I love the psychology of sales. It is what distinguishes humans from numbers.

The sale item that a shop keeper takes a loss on to get people in the door so they buy other things. Half price drinks at the bar with the hope people will stay and buy full price drinks. Pricing something at $99 instead of $100.

These psychological sales techniques work.

I have found one important sales technique in green building that also works. It is the reverse of value engineering.

Value engineering is the bane of all green builders. The client comes in with big idealistic goals but as soon as the numbers get crunched the green things are usually the first thing to go. The reason for this in my opinion is a lack of education in the client that makes them prioritize one thing over another.

Here is your typical example:

The client wants a green roof, new plumbing, new walls and a jacuzzi. Like most jobs it is a mix of green idealism (roof), practical needs (plumbing and walls), and personal indulgence (jacuzzi).

The normal contractor bids the job accordingly:

Green roof $10,000

Plumbing $11,500

Walls $11,500

Jacuzzi $7,000

Total: $40,000

But the client only has $30,000. So they need to cut $10,000 somewhere. Out goes the green roof. A perfect $10,000 to balance the budget. The client’s priories do not lie with the green roof.

I hear this story again and again. Architects and contractors are always moaning to me how they would like to build more green in Brooklyn but their green elements often get cut at the first sign of fiscal tightness. But I don’t have this problem. Partly it is because Eco Brooklyn has a reputation for being a leading edge Brooklyn green builder so we attract those clients. None of our clients come to us asking for Jacuzzis. For us value engineering usually revolves around choosing between two green elements, say a living wall or a composting toilet.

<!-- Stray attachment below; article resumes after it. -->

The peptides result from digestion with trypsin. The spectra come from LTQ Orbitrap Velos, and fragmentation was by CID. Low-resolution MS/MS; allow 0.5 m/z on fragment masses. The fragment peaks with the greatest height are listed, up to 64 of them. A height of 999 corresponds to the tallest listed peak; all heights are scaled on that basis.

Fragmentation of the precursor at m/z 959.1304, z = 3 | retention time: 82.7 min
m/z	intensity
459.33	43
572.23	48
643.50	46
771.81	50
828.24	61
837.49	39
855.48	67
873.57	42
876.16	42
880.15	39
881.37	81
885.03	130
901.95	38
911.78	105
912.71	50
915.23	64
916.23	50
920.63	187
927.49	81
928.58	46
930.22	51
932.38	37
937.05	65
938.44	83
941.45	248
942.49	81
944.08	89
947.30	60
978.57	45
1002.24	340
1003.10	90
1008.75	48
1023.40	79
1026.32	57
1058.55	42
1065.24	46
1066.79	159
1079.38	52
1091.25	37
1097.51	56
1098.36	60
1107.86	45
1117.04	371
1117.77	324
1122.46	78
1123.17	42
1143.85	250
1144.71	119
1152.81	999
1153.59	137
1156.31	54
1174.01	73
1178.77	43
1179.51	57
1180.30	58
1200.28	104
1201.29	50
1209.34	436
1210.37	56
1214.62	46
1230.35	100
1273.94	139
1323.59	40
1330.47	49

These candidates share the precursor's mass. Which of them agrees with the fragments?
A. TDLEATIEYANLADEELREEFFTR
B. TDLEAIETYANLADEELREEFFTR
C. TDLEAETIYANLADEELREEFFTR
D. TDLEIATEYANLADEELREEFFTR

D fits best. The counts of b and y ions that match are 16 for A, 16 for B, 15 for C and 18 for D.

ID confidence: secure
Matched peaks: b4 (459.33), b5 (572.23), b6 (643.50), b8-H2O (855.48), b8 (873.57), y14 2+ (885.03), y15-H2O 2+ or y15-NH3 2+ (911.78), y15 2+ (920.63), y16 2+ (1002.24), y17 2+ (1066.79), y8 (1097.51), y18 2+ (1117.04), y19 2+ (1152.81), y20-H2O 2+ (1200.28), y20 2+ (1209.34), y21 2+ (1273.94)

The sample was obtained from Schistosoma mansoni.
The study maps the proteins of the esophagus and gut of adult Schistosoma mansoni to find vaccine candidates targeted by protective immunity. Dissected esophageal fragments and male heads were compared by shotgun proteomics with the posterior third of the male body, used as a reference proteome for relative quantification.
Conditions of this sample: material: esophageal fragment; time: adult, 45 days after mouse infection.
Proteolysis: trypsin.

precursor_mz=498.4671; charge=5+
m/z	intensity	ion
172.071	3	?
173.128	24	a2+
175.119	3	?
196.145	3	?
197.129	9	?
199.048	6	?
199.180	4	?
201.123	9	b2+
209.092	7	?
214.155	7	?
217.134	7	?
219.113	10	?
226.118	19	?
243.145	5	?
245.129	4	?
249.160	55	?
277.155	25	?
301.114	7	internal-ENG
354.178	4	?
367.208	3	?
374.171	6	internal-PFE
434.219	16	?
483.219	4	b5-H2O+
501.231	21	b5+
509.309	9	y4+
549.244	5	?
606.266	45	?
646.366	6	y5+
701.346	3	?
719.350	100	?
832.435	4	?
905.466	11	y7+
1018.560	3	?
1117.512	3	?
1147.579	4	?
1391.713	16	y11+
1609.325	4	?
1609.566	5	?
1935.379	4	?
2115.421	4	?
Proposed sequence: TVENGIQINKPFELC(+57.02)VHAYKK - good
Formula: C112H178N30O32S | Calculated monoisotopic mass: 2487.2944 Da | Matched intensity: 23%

But our success in keeping green as the central theme of the project is also very much how I present the bid. The bid is structured to balance out any priorities the client may have.

Here is how I would bid the exact same job above. Firstly I identify the categories: the green elements, the essentials and the non green non essentials. The green roof is a green element. I want that to stay in the job. The plumbing and walls are essentials and the client can’t cut them. The jacuzzi is a non green non essential and I want it out. I know the client wants to stay around $30,000 but they also have a long list of things they want. So they expect to cut some things.

Here is how I bid the job:

Green roof $5,000

Plumbing $12,500

Walls $12,500

Jacuzzi $10,000

Total: $40,000

I halved the green roof price, added a little to the plumbing and walls and added a lot to the jacuzzi. The total comes out to the same.

Guess what gets value engineered to reach the $30,000 budget? Not the green roof. At half price it is too much of a great deal. And besides it would only cut $5,000.  You can’t cut the plumbing or walls because they are code requirements. The next least important thing that also balances the budget is the jacuzzi.

A jacuzzi is something you can do without. Especially at that expensive price! And hey! it is an even $10,000 so it balances the budget perfectly! How convenient!

So instead of the client renovating their brownstone and getting an energy guzzling jacuzzi they get an ecological green roof. At the same price! On my job the client makes derisions that are better for the environment and ultimately themselves. At least in my opinion, which is based on many things including global ecology and idealism.

Notice I make just as much money as the first job that had the green roof nixed. And what contractor feels better about themselves? I do of course. I’ve not only done a good job but I feel I have made the world a healthier place.

I honestly believe the client and the world are better served by a green roof over a jacuzzi. So I price my bid accordingly. I set up the budget so that I may not make money on the green roof but I make it up elsewhere. I add a little more profit to the absolute essentials that I know they won’t cut (plumbing, structural, electric etc), I offer the green elements at rock bottom prices, and I price the non essential non green things high so they look wasteful and price them strategically so that if they are cut they balance the budget perfectly.

Manipulation? Definitely! Dishonest? No. I’m just putting my money where my mouth is. I don’t care if they cut the jacuzzi. I fact I’d refuse to do it anyway. So I make it costly and conveniently priced to be cut. I do care very much if they cut the green roof. So I price the green roof too good to turn down. And I carefully balance the rest of the bid so I still make a profit.

It really works well. The client is happy. I am happy. And the world is a green place. This strategy is part of the triple bottom line of People, Planet, Profit.

I see it a little like affirmative action. Because of the prejudice they face, green building techniques need a little financial help.